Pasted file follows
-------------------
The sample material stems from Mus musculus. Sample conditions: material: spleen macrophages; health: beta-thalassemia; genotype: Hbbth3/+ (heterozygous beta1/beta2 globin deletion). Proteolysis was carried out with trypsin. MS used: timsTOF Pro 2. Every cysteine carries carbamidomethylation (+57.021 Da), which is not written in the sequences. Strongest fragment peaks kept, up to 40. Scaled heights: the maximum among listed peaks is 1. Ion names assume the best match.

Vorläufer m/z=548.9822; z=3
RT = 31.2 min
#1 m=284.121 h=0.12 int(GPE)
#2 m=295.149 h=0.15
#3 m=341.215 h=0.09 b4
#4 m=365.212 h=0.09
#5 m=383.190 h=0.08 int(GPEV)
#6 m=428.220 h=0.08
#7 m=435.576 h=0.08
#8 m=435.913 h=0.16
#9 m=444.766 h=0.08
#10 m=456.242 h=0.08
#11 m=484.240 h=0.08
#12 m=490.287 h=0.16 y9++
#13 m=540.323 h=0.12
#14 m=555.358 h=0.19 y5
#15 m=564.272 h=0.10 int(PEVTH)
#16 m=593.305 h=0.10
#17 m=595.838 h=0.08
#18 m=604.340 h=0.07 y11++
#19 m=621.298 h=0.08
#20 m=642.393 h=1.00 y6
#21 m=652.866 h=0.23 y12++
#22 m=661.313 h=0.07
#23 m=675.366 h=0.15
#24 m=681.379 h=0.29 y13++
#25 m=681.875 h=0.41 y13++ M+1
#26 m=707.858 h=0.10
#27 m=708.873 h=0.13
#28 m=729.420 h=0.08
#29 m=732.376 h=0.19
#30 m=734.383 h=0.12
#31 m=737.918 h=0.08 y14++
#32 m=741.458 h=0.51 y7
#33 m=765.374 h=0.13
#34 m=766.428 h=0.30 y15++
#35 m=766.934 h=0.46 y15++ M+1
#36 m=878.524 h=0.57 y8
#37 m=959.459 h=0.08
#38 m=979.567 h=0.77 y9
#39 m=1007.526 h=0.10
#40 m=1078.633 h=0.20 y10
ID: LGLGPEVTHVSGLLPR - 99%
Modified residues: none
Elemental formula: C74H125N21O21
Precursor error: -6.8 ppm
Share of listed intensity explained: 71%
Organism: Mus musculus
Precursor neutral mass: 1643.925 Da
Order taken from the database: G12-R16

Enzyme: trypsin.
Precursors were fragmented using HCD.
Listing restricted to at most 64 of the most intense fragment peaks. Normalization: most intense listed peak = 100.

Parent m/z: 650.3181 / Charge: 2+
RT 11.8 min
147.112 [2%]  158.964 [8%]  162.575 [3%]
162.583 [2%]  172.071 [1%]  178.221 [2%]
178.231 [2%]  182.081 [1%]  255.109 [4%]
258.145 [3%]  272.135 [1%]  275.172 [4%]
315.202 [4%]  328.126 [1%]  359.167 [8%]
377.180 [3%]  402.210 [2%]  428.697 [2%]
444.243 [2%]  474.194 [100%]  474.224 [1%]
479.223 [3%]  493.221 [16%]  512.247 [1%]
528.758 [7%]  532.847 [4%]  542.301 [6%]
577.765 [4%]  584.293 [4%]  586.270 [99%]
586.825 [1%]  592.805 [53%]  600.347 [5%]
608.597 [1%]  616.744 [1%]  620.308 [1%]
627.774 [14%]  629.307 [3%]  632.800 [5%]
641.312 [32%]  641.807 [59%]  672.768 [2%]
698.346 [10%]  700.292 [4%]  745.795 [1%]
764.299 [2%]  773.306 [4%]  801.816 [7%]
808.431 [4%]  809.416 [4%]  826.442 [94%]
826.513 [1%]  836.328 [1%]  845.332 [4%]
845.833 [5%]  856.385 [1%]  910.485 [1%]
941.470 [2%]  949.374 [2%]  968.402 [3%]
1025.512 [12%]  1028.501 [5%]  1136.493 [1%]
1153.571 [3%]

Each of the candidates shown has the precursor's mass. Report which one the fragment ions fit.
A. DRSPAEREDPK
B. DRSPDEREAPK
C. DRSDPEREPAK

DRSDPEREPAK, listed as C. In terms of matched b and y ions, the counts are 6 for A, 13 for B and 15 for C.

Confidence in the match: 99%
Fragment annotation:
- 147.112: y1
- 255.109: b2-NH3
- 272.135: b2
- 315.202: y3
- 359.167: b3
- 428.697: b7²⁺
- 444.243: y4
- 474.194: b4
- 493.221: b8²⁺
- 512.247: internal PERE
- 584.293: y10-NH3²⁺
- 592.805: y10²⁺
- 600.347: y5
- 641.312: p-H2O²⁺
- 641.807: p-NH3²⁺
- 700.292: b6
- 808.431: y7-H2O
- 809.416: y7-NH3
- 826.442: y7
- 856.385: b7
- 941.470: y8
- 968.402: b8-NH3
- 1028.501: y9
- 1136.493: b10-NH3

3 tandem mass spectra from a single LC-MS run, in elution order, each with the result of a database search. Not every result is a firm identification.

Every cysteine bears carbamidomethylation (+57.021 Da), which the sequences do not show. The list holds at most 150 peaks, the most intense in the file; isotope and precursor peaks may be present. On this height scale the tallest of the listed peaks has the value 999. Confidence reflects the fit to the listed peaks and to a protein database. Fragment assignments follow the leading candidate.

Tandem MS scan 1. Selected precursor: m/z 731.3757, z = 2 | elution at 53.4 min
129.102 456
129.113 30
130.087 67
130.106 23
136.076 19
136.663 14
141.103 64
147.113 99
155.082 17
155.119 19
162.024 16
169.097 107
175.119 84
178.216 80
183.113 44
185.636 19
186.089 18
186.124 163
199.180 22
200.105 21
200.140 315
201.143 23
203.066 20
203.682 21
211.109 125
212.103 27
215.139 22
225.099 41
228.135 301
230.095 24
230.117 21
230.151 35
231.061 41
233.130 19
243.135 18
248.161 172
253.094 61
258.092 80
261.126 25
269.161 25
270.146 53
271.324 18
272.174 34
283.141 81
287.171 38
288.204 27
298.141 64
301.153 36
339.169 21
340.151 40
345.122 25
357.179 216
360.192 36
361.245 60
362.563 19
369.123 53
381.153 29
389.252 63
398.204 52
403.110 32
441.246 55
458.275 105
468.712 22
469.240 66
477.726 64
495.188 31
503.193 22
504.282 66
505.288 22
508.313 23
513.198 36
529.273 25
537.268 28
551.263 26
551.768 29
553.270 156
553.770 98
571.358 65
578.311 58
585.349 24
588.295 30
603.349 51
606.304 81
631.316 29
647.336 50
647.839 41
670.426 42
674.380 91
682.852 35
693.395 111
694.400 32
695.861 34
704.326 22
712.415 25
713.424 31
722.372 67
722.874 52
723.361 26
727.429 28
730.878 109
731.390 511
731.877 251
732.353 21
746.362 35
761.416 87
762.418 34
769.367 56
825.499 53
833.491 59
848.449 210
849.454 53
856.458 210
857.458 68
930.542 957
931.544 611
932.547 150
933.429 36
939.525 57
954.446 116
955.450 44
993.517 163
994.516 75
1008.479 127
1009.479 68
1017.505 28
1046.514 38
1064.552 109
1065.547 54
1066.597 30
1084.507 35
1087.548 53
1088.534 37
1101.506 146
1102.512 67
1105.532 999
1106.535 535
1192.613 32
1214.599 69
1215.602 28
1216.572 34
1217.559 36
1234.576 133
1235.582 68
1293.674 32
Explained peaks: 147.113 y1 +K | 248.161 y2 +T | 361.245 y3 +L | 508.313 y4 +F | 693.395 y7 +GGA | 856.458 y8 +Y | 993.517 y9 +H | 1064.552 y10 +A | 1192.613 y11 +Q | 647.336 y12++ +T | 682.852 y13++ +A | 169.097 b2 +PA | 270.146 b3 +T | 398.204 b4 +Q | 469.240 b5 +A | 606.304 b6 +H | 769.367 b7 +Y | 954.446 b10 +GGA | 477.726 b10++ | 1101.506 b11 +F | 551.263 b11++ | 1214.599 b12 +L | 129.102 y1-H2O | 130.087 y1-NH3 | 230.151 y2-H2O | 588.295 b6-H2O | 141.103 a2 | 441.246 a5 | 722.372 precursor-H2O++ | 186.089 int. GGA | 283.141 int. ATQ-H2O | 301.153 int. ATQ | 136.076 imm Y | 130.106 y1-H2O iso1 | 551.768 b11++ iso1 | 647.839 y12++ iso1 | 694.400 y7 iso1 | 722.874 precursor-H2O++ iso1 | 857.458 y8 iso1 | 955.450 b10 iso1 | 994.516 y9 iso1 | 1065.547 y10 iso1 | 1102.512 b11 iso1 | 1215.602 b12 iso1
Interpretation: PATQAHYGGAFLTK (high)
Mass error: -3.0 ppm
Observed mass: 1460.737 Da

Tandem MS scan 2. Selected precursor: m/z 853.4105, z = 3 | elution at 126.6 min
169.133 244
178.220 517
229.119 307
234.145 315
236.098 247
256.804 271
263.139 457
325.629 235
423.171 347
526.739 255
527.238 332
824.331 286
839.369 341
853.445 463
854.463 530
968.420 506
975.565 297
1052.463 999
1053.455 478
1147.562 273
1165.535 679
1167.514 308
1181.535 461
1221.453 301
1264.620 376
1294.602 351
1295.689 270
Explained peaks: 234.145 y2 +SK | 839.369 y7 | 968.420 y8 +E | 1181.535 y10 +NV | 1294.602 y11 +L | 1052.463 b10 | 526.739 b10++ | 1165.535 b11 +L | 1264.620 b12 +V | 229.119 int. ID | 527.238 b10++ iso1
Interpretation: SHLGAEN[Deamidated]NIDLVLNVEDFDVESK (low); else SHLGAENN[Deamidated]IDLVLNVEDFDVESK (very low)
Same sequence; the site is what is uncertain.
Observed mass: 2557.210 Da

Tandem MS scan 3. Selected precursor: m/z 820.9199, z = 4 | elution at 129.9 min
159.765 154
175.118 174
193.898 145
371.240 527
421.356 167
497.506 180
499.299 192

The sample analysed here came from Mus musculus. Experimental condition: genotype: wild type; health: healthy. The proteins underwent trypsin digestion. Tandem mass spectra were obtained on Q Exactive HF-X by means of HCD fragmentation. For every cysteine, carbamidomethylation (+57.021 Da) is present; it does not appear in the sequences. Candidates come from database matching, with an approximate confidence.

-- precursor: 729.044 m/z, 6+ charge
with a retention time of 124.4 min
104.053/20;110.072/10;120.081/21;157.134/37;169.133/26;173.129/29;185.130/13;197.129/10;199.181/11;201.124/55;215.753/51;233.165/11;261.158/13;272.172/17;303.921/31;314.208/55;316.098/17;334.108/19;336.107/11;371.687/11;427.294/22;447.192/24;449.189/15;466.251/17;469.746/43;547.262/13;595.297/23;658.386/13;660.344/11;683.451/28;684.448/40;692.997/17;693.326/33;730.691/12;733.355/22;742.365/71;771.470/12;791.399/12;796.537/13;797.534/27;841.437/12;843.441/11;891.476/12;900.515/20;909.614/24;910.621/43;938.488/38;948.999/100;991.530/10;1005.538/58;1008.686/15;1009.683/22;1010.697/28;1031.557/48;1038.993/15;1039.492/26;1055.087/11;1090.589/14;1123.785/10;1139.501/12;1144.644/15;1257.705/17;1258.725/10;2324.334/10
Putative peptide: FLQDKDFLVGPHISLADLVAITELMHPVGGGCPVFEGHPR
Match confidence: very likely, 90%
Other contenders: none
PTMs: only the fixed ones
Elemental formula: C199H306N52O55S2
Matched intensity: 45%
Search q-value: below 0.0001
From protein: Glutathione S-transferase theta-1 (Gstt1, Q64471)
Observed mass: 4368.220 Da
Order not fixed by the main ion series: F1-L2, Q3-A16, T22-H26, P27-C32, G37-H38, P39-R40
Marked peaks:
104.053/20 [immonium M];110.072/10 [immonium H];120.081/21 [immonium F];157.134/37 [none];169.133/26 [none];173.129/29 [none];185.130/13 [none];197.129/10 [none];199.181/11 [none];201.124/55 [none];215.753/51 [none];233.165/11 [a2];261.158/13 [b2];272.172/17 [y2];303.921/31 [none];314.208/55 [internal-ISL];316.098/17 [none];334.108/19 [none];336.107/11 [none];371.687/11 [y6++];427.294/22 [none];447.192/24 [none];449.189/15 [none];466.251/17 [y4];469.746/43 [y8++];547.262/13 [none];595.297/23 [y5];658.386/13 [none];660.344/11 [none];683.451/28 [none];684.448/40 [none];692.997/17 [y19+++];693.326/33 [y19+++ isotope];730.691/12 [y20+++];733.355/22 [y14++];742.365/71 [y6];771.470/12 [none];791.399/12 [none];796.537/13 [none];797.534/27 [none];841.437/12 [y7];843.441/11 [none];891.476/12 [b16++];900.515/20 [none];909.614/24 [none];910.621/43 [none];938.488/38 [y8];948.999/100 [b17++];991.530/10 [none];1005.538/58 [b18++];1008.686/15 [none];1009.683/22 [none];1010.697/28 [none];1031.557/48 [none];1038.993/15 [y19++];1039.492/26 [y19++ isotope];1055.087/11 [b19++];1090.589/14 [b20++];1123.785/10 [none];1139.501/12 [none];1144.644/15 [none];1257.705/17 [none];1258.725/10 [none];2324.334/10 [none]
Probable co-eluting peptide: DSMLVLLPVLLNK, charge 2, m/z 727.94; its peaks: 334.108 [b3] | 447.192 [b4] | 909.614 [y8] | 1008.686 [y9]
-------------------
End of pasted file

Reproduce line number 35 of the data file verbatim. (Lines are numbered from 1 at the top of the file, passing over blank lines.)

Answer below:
#32 m=741.458 h=0.51 y7